How Salt Works

Human Salt Consumption

George Frey/AFP/Getty Images Sylvia Frost floats on the Great Salt Lake in Utah, which is five to eight times saltier than the ocean.
George Frey/AFP/Getty Images

The sodium and chlorine in salt are electrolytes, minerals that conduct electricity in our fluids and tissues. The other main electrolytes are potassium, calcium and magnesium. Our kidneys maintain the balance of electrolytes and water by regulating the fluids that we take in and pass out of our bodies. If this balance is disturbed, our muscles, nerves and organs won't function correctly because the cells can't generate muscle contractions and nerve impulses.

Too little salt, or hyponatremia, is one of the most common electrolyte disturbances. You can lose sodium when you sweat or urinate excessively, experience severe vomiting or diarrhea, or when you drink a lot of water (which is why sports drinks contain electrolytes). Taking diuretics, which make the body excrete excess water, can also cause you to lose too much sodium. Ultimately, hyponatremia can lead to brain swelling and death. If you have very strong cravings for salt, you may be dehydrated or lacking one of the minerals in table salt. But an extreme salt craving can be a symptom of Addison's disease (a hormonal disorder) or Barrter's syndrome (a rare kidney disorder).


If you have too much sodium in your body, you might get very thirsty and urinate more to get rid of the excess. You probably hear about too much sodium, or hypernatremia, much more often than you hear about hyponatremia. But sometimes your kidneys can't eliminate all of the excess. When this happens, your blood volume can increase (because sodium holds in water), which in turn can make your heart pump harder. Because of this, some doctors have treated chronic fatigue syndrome by increasing the patient's sodium intake.

The National Heart, Blood and Lung Institute recommends that most people consume no more than 2.4 grams of sodium (the equivalent of about one teaspoon) per day [source: NHBLI]. We probably don't need more than half a gram per day to maintain the proper electrolyte balance [source: New York Times]. Many people eat several times that much.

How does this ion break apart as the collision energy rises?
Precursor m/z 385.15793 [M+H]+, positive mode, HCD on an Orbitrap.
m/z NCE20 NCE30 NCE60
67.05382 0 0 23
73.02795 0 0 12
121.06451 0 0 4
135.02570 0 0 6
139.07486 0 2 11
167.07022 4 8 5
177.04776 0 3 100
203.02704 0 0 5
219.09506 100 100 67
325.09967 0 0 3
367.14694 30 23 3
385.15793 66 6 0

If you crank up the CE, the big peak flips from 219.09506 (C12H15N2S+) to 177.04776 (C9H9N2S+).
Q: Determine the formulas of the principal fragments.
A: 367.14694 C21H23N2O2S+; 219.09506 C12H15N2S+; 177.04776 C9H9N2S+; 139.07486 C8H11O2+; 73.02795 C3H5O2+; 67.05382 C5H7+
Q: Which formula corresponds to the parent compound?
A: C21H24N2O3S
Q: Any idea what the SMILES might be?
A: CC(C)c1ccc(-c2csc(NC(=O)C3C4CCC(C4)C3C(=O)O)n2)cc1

Excess salt intake has been linked to many different medical conditions, but the links are often controversial. For example, many doctors and researchers claim that a low-sodium diet can help regulate blood pressure (because excess sodium can increase blood pressure). But others believe that reduced sodium doesn't have a significant effect on blood pressure. Too much salt has also been thought to cause heartburn and increase the risk of osteoporosis, ulcers and gastric cancer, but these links are somewhat controversial as well.

­­Regardless of the latest medical advice about salt intake, it's probably a good idea to pay attention to how much salt you're eating. Fast food and prepackaged convenience foods (like frozen dinners or canned soup) have a lot of sodium because salt helps preserve food by drawing out moisture and keeping out bacteria. So, if you eat a lot of fast food, you may be eating more salt than you think. But what type of salt is it? In the next section, we'll learn about the many different kinds of salt.­­